Modern Day Problems
…met two large tortoises, each of which must have weighed at least two hundred pounds; one was eating a piece of cactus and, as I approached, it stared at me and slowly walked away; the other gave a deep hiss, and drew in its head. These huge reptiles, surrounded by black lava, the leafless scrubs, and large cacti, seemed to my fancy like some anti antediluvian animals.
Such a thrilling “nature moment” is perhaps exceeded only by John Hammond and his fictional band of scientists when they reeled back before a Brachiosaurus in Jurassic Park.
Who wouldn’t want to be with either group at such a moment? As it turns out, you can approximate it almost any day on a nature cruise in the Archipelago de Colon. But these are hardly the same conditions that Darwin encountered. The Galápagos Islands now contain thousands of people, residents as well as visitors.
Darwin noted that there were “… between two and three hundred, all people of color, who had been banished for political crimes from the Republic of the Equator” on Charles Island. On James Island, he met a few Spanish sailors sent from Charles Island to dry fish and salt tortoise meat. Later, this motley group served as Darwin’s guide and took him to an “altogether picturesque and curious” salt pond where “a few years since, the sailors belonging to a sealing vessel murdered their captain; … we saw his skull lying in the bushes.” Except for mention of a “Mr. Larson, an Englishman and vice-governor of the colony,” no other people inhabitants are noted in this chapter of The Voyage of the Beagle.
In light of such limited and unsavory images, it seemed odd that in 1967, I was invited by the governor to be the Galápagos’ first Peace Corps volunteer (other Ecuadorans speculated that I was being exiled to the infamous penal colony there). Nonetheless it was adventurous. When the navy supply boat dropped my wife and me on Chatham Island, about 1,500 people lived there and on the other three inhabitable islands, now hispanicized to Santa Cruz, San Cristobal, Fernandina, and Floreana. The wildlife was everywhere and was everything one now reads about.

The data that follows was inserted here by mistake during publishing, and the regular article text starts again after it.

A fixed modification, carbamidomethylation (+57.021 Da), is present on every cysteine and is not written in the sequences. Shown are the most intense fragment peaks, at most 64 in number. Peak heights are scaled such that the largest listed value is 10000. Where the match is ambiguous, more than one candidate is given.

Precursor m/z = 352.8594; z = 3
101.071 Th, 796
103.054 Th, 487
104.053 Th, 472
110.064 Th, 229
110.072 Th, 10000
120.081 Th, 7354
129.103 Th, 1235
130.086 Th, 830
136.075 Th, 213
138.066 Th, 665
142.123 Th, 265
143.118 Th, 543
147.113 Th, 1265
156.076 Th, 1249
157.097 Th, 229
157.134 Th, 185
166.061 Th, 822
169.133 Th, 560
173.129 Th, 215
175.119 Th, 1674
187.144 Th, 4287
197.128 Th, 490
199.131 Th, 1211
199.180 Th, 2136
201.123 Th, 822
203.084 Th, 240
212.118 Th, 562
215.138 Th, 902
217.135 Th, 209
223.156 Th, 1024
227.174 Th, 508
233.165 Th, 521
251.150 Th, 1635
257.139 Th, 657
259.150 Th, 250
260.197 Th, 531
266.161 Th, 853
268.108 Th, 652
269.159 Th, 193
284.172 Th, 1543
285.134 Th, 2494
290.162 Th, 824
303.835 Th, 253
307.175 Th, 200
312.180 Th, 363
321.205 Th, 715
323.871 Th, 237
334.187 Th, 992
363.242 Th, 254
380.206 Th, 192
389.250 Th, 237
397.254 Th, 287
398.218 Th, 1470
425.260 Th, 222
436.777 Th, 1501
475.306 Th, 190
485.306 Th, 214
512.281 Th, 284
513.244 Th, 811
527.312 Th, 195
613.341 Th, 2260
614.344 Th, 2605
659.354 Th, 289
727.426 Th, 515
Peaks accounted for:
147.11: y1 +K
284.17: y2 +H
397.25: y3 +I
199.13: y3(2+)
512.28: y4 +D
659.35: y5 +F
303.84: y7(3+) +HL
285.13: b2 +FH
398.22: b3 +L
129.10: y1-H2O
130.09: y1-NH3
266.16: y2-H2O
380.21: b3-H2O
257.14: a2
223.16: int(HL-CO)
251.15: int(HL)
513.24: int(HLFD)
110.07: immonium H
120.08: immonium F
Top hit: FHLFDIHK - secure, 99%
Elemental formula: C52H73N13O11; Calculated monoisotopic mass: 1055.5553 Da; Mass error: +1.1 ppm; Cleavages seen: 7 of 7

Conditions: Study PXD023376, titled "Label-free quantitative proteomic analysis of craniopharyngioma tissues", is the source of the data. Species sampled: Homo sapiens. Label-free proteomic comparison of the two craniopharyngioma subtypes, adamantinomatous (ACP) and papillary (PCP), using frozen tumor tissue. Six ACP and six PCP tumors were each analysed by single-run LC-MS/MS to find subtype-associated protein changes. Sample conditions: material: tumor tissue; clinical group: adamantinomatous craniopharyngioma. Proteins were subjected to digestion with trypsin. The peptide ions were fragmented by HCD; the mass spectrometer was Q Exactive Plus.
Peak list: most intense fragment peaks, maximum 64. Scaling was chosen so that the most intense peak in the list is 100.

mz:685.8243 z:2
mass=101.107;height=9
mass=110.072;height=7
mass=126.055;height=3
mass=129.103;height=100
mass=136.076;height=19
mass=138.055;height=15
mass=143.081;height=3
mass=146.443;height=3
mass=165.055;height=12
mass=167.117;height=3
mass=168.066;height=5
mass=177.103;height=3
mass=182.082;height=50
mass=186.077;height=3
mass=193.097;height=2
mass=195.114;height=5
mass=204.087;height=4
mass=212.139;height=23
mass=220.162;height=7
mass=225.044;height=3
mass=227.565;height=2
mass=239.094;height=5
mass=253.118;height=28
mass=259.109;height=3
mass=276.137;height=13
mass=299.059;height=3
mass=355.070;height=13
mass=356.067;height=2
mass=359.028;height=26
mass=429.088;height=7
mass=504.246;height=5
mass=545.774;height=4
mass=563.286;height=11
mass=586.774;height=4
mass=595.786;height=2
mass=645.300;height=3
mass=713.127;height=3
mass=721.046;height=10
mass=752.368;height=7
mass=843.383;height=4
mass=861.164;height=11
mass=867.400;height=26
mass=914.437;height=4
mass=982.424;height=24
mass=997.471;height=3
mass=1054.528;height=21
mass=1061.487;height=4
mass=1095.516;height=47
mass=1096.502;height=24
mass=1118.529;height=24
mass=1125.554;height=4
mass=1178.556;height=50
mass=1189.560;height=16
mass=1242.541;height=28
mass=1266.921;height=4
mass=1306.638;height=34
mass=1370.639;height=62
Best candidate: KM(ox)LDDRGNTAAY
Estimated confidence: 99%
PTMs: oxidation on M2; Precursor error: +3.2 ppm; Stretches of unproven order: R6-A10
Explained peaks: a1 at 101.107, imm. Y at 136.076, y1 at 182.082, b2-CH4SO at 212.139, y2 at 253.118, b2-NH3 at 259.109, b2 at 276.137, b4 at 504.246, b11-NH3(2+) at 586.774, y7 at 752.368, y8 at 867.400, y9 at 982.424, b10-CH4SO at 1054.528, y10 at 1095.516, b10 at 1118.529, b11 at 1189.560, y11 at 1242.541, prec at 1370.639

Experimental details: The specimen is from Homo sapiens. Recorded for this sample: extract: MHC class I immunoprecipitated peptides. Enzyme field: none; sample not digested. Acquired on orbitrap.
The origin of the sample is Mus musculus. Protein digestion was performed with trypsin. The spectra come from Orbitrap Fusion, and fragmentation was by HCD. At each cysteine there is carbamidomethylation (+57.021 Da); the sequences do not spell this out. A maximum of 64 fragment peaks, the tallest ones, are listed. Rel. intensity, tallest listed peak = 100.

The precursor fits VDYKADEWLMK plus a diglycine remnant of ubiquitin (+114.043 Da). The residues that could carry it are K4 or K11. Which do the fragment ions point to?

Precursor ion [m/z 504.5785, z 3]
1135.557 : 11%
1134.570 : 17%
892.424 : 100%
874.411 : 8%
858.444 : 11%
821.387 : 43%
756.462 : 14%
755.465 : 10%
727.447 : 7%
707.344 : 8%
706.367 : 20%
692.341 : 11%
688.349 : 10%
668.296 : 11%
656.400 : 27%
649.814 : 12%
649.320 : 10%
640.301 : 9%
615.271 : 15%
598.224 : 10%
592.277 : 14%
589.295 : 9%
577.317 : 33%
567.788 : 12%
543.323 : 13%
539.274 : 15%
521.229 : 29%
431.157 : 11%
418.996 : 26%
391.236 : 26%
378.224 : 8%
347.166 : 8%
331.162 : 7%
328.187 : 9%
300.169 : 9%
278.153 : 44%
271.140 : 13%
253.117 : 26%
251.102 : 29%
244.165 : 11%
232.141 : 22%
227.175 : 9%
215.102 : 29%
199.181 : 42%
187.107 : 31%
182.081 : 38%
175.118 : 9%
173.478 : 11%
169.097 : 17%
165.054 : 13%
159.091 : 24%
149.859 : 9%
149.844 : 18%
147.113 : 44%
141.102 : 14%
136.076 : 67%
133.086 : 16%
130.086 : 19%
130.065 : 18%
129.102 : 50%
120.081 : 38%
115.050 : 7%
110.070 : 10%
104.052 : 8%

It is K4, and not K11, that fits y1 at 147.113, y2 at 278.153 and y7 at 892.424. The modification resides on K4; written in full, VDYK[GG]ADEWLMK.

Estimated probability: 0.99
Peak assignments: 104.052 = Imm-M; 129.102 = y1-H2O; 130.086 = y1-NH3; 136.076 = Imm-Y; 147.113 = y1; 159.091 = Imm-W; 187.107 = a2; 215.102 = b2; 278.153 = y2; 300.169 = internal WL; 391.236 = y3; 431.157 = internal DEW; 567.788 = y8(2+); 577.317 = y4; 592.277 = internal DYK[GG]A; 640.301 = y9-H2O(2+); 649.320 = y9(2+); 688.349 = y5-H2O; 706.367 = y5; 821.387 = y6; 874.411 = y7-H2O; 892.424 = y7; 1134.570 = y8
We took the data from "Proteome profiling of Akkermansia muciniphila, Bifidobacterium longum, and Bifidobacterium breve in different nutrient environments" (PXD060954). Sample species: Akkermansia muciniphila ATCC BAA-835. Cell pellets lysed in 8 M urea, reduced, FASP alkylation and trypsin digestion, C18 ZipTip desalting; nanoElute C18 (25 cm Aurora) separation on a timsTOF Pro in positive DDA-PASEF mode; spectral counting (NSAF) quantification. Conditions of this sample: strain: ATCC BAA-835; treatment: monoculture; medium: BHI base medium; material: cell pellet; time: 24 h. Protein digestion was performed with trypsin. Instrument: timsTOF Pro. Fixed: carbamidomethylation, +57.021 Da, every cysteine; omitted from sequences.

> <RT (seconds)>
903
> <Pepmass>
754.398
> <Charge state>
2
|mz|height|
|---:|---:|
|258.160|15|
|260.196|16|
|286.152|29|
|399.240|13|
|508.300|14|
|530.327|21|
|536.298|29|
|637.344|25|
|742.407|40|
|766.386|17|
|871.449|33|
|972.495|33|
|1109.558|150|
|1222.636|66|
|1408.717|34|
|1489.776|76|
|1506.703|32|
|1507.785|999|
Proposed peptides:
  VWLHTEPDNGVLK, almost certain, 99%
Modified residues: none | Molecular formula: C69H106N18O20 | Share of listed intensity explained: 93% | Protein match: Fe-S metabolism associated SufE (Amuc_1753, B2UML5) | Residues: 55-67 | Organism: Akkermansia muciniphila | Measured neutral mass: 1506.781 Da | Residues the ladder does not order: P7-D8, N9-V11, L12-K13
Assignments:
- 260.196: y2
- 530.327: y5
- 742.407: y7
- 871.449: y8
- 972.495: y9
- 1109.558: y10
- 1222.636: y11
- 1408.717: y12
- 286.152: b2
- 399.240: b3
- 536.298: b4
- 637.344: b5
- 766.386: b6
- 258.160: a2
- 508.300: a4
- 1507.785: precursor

We spent three years building new schools, teaching children history, geography, and English, and thus easily avoided the penal colony, which was abandoned in 1959 after rioting inmates nearly escaped. The same year, the Galápagos National Park was created, now encompassing about 97% of the archipelago’s land, uninhabitable because it lacks potable water.
Life was simple, punctuated by monthly supply boats and twice-annual tour boats, bearing ornithologists like Roger Tory Peterson. The single most disruptive social action occurred in 1969, when the national government offered electricity to Santa Cruz, where the National Park headquarters and Charles Darwin Research Station are located. Public works to that point consisted of a malfunctioning water pump, a few hundred yards of iron pipe, and a dysfunctional management juntamade up of the local priest, the navy port captain, and the sheriff/notary public (teniente político). The community was reluctant to provide labor for what they argued would quickly deteriorate into an archeological monument without proper maintenance and payment of bills. So they persuaded the junta to cede authority to a citizen board for a one-year trial period. Not only did the plant generate light each night, but the project generated a profit. When the board presented its year-end report, they followed it with a demand to take over the water project, and quickly purchased a new water pump and plastic pipe with their profits. This action was to foreshadow local responses to a more serious conservation crisis in the late-1990s.
Island travel at that time was either on foot or by boat. On one short sail to haul wood for the main strake of a friend’s new boat, we stopped at a large flat island called Baltra. It was populated by a few Ecuadoran air-force men who, bored and surly, were guarding a run-down, rarely used airstrip. We later learned that it was the longest airstrip in Latin America, as it had served a World War II American airbase from which amphibious planes guarded the Panama Canal and B-29 bombers refueled en route to the Marianas and Japan.
By late 1970, planes loaded with tourists were arriving at Baltra to transfer passengers to waiting tour boats. Ecuadorans were entitled to low-cost air fares and as jobs, or the perception of them, increased, their numbers in the Galápagos multiplied to about 15,000 by the late 1990s. With a new full-service airport and twice-daily jet service, Baltra ushered in a tourist boom, making Darwin’s park an obligatory continental attraction.
Controlling the numbers and movements of tourists was relatively easy in this largely coastal and marine tourist spot. With coordinated boat itineraries, established anchorages, and designated paths, a visitor could still see much of the Galápagos as Darwin saw it, though tourists often stumbled over fishermen cleaning their catch or sleeping on the beach. From the tourists’ perspective, or rather from an idealized view imagined by the large tour operators, such commercial sights were about as welcome as the mutinied skipper’s skull displayed to Darwin, as neither they, nor the growing port populations of Puerto Ayora and Baquerizo Moreno, were part of the “natural” landscape.